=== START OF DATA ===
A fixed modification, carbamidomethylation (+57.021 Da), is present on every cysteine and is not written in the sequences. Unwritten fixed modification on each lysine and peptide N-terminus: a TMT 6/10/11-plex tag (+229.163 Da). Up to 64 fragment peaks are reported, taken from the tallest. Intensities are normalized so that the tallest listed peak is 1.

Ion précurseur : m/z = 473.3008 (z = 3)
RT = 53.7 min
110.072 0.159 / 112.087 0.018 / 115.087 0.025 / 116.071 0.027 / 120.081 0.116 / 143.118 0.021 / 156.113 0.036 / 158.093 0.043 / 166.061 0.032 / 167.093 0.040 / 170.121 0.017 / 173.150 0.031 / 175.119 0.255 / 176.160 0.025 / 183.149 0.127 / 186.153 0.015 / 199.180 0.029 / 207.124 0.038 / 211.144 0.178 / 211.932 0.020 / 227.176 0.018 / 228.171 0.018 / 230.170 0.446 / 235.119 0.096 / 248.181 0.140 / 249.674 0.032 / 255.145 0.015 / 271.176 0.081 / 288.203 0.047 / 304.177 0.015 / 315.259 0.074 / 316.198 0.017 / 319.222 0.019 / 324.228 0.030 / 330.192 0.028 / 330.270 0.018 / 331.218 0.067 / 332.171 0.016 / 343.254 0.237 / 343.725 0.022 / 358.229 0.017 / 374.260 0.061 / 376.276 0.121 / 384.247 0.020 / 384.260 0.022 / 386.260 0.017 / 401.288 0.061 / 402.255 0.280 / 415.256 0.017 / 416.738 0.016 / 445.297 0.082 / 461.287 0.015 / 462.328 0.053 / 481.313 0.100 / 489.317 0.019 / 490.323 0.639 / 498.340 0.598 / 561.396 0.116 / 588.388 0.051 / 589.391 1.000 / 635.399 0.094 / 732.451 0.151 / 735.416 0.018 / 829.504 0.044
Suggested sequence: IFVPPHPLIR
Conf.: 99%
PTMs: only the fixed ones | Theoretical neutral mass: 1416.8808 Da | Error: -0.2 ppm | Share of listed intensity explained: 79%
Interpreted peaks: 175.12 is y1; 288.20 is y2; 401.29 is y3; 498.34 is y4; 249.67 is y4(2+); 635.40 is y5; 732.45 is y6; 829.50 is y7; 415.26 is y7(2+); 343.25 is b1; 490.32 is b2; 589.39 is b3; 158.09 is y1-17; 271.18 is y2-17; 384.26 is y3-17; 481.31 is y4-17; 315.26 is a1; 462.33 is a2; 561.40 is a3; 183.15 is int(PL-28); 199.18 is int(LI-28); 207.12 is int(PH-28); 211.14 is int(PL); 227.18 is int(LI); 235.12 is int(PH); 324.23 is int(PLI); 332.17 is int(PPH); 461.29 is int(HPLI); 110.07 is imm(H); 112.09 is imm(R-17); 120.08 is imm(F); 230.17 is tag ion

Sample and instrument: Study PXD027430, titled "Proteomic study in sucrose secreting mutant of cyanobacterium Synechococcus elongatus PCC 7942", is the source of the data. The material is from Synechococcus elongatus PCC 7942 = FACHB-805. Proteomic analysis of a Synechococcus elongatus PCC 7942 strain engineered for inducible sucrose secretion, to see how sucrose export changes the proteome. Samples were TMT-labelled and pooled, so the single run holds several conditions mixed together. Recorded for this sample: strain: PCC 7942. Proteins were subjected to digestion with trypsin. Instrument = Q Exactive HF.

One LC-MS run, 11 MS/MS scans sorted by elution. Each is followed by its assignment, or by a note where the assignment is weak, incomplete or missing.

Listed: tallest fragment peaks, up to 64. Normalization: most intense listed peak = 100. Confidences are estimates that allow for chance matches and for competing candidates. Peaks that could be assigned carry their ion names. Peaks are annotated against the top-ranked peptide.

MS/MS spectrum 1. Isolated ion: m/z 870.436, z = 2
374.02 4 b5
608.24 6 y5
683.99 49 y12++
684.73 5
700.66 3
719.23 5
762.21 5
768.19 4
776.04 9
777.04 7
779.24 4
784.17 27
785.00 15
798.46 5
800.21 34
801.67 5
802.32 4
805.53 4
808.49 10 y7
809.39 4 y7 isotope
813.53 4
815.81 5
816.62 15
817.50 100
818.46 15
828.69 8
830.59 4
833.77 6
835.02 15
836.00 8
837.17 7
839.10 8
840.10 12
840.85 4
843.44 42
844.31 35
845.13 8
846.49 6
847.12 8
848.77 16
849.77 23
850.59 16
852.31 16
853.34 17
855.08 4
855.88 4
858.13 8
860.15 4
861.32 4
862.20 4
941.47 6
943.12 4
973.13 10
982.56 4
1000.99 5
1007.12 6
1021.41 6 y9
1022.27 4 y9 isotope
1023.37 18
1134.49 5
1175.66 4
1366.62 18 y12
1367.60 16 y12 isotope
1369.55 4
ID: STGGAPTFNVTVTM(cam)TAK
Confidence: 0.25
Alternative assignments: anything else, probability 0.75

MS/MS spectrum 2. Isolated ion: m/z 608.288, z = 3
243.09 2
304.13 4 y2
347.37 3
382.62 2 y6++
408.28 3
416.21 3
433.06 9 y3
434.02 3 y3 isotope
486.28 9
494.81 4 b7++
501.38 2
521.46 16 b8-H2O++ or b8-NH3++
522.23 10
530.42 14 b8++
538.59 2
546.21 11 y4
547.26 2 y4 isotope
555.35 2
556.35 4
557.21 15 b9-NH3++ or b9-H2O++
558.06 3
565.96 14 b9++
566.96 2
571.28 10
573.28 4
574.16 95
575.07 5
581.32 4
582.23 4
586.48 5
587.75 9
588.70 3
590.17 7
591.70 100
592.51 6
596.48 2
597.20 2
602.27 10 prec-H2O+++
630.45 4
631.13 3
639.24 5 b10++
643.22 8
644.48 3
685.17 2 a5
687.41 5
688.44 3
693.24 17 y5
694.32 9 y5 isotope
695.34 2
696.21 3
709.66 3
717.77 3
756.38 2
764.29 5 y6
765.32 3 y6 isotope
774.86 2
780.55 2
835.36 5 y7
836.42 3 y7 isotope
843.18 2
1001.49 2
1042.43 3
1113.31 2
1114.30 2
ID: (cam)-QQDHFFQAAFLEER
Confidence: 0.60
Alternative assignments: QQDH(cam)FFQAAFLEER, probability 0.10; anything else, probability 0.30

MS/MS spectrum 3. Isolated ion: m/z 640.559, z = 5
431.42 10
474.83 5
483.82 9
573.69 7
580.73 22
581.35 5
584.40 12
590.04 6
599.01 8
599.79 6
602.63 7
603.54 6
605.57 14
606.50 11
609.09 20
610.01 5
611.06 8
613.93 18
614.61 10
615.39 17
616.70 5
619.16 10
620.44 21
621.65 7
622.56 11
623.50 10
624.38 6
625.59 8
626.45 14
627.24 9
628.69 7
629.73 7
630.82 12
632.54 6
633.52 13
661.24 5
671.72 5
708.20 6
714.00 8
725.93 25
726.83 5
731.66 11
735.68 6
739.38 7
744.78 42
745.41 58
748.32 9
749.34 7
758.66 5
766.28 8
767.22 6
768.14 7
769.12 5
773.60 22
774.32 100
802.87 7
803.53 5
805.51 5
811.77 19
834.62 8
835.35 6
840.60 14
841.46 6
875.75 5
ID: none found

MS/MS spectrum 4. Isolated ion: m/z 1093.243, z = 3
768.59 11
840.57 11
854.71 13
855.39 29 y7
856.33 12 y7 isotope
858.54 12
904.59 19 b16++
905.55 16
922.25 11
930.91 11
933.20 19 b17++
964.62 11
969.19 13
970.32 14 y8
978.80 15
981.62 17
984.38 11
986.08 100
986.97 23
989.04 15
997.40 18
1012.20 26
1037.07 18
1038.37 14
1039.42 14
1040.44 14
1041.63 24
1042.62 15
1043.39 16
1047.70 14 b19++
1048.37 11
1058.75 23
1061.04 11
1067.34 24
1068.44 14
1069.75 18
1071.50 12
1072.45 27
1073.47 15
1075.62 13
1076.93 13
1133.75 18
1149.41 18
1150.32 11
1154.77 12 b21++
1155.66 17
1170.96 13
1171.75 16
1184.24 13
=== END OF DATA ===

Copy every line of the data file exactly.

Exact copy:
A fixed modification, carbamidomethylation (+57.021 Da), is present on every cysteine and is not written in the sequences. Unwritten fixed modification on each lysine and peptide N-terminus: a TMT 6/10/11-plex tag (+229.163 Da). Up to 64 fragment peaks are reported, taken from the tallest. Intensities are normalized so that the tallest listed peak is 1.

Ion précurseur : m/z = 473.3008 (z = 3)
RT = 53.7 min
110.072 0.159 / 112.087 0.018 / 115.087 0.025 / 116.071 0.027 / 120.081 0.116 / 143.118 0.021 / 156.113 0.036 / 158.093 0.043 / 166.061 0.032 / 167.093 0.040 / 170.121 0.017 / 173.150 0.031 / 175.119 0.255 / 176.160 0.025 / 183.149 0.127 / 186.153 0.015 / 199.180 0.029 / 207.124 0.038 / 211.144 0.178 / 211.932 0.020 / 227.176 0.018 / 228.171 0.018 / 230.170 0.446 / 235.119 0.096 / 248.181 0.140 / 249.674 0.032 / 255.145 0.015 / 271.176 0.081 / 288.203 0.047 / 304.177 0.015 / 315.259 0.074 / 316.198 0.017 / 319.222 0.019 / 324.228 0.030 / 330.192 0.028 / 330.270 0.018 / 331.218 0.067 / 332.171 0.016 / 343.254 0.237 / 343.725 0.022 / 358.229 0.017 / 374.260 0.061 / 376.276 0.121 / 384.247 0.020 / 384.260 0.022 / 386.260 0.017 / 401.288 0.061 / 402.255 0.280 / 415.256 0.017 / 416.738 0.016 / 445.297 0.082 / 461.287 0.015 / 462.328 0.053 / 481.313 0.100 / 489.317 0.019 / 490.323 0.639 / 498.340 0.598 / 561.396 0.116 / 588.388 0.051 / 589.391 1.000 / 635.399 0.094 / 732.451 0.151 / 735.416 0.018 / 829.504 0.044
Suggested sequence: IFVPPHPLIR
Conf.: 99%
PTMs: only the fixed ones | Theoretical neutral mass: 1416.8808 Da | Error: -0.2 ppm | Share of listed intensity explained: 79%
Interpreted peaks: 175.12 is y1; 288.20 is y2; 401.29 is y3; 498.34 is y4; 249.67 is y4(2+); 635.40 is y5; 732.45 is y6; 829.50 is y7; 415.26 is y7(2+); 343.25 is b1; 490.32 is b2; 589.39 is b3; 158.09 is y1-17; 271.18 is y2-17; 384.26 is y3-17; 481.31 is y4-17; 315.26 is a1; 462.33 is a2; 561.40 is a3; 183.15 is int(PL-28); 199.18 is int(LI-28); 207.12 is int(PH-28); 211.14 is int(PL); 227.18 is int(LI); 235.12 is int(PH); 324.23 is int(PLI); 332.17 is int(PPH); 461.29 is int(HPLI); 110.07 is imm(H); 112.09 is imm(R-17); 120.08 is imm(F); 230.17 is tag ion

Sample and instrument: Study PXD027430, titled "Proteomic study in sucrose secreting mutant of cyanobacterium Synechococcus elongatus PCC 7942", is the source of the data. The material is from Synechococcus elongatus PCC 7942 = FACHB-805. Proteomic analysis of a Synechococcus elongatus PCC 7942 strain engineered for inducible sucrose secretion, to see how sucrose export changes the proteome. Samples were TMT-labelled and pooled, so the single run holds several conditions mixed together. Recorded for this sample: strain: PCC 7942. Proteins were subjected to digestion with trypsin. Instrument = Q Exactive HF.

One LC-MS run, 11 MS/MS scans sorted by elution. Each is followed by its assignment, or by a note where the assignment is weak, incomplete or missing.

Listed: tallest fragment peaks, up to 64. Normalization: most intense listed peak = 100. Confidences are estimates that allow for chance matches and for competing candidates. Peaks that could be assigned carry their ion names. Peaks are annotated against the top-ranked peptide.

MS/MS spectrum 1. Isolated ion: m/z 870.436, z = 2
374.02 4 b5
608.24 6 y5
683.99 49 y12++
684.73 5
700.66 3
719.23 5
762.21 5
768.19 4
776.04 9
777.04 7
779.24 4
784.17 27
785.00 15
798.46 5
800.21 34
801.67 5
802.32 4
805.53 4
808.49 10 y7
809.39 4 y7 isotope
813.53 4
815.81 5
816.62 15
817.50 100
818.46 15
828.69 8
830.59 4
833.77 6
835.02 15
836.00 8
837.17 7
839.10 8
840.10 12
840.85 4
843.44 42
844.31 35
845.13 8
846.49 6
847.12 8
848.77 16
849.77 23
850.59 16
852.31 16
853.34 17
855.08 4
855.88 4
858.13 8
860.15 4
861.32 4
862.20 4
941.47 6
943.12 4
973.13 10
982.56 4
1000.99 5
1007.12 6
1021.41 6 y9
1022.27 4 y9 isotope
1023.37 18
1134.49 5
1175.66 4
1366.62 18 y12
1367.60 16 y12 isotope
1369.55 4
ID: STGGAPTFNVTVTM(cam)TAK
Confidence: 0.25
Alternative assignments: anything else, probability 0.75

MS/MS spectrum 2. Isolated ion: m/z 608.288, z = 3
243.09 2
304.13 4 y2
347.37 3
382.62 2 y6++
408.28 3
416.21 3
433.06 9 y3
434.02 3 y3 isotope
486.28 9
494.81 4 b7++
501.38 2
521.46 16 b8-H2O++ or b8-NH3++
522.23 10
530.42 14 b8++
538.59 2
546.21 11 y4
547.26 2 y4 isotope
555.35 2
556.35 4
557.21 15 b9-NH3++ or b9-H2O++
558.06 3
565.96 14 b9++
566.96 2
571.28 10
573.28 4
574.16 95
575.07 5
581.32 4
582.23 4
586.48 5
587.75 9
588.70 3
590.17 7
591.70 100
592.51 6
596.48 2
597.20 2
602.27 10 prec-H2O+++
630.45 4
631.13 3
639.24 5 b10++
643.22 8
644.48 3
685.17 2 a5
687.41 5
688.44 3
693.24 17 y5
694.32 9 y5 isotope
695.34 2
696.21 3
709.66 3
717.77 3
756.38 2
764.29 5 y6
765.32 3 y6 isotope
774.86 2
780.55 2
835.36 5 y7
836.42 3 y7 isotope
843.18 2
1001.49 2
1042.43 3
1113.31 2
1114.30 2
ID: (cam)-QQDHFFQAAFLEER
Confidence: 0.60
Alternative assignments: QQDH(cam)FFQAAFLEER, probability 0.10; anything else, probability 0.30

MS/MS spectrum 3. Isolated ion: m/z 640.559, z = 5
431.42 10
474.83 5
483.82 9
573.69 7
580.73 22
581.35 5
584.40 12
590.04 6
599.01 8
599.79 6
602.63 7
603.54 6
605.57 14
606.50 11
609.09 20
610.01 5
611.06 8
613.93 18
614.61 10
615.39 17
616.70 5
619.16 10
620.44 21
621.65 7
622.56 11
623.50 10
624.38 6
625.59 8
626.45 14
627.24 9
628.69 7
629.73 7
630.82 12
632.54 6
633.52 13
661.24 5
671.72 5
708.20 6
714.00 8
725.93 25
726.83 5
731.66 11
735.68 6
739.38 7
744.78 42
745.41 58
748.32 9
749.34 7
758.66 5
766.28 8
767.22 6
768.14 7
769.12 5
773.60 22
774.32 100
802.87 7
803.53 5
805.51 5
811.77 19
834.62 8
835.35 6
840.60 14
841.46 6
875.75 5
ID: none found

MS/MS spectrum 4. Isolated ion: m/z 1093.243, z = 3
768.59 11
840.57 11
854.71 13
855.39 29 y7
856.33 12 y7 isotope
858.54 12
904.59 19 b16++
905.55 16
922.25 11
930.91 11
933.20 19 b17++
964.62 11
969.19 13
970.32 14 y8
978.80 15
981.62 17
984.38 11
986.08 100
986.97 23
989.04 15
997.40 18
1012.20 26
1037.07 18
1038.37 14
1039.42 14
1040.44 14
1041.63 24
1042.62 15
1043.39 16
1047.70 14 b19++
1048.37 11
1058.75 23
1061.04 11
1067.34 24
1068.44 14
1069.75 18
1071.50 12
1072.45 27
1073.47 15
1075.62 13
1076.93 13
1133.75 18
1149.41 18
1150.32 11
1154.77 12 b21++
1155.66 17
1170.96 13
1171.75 16
1184.24 13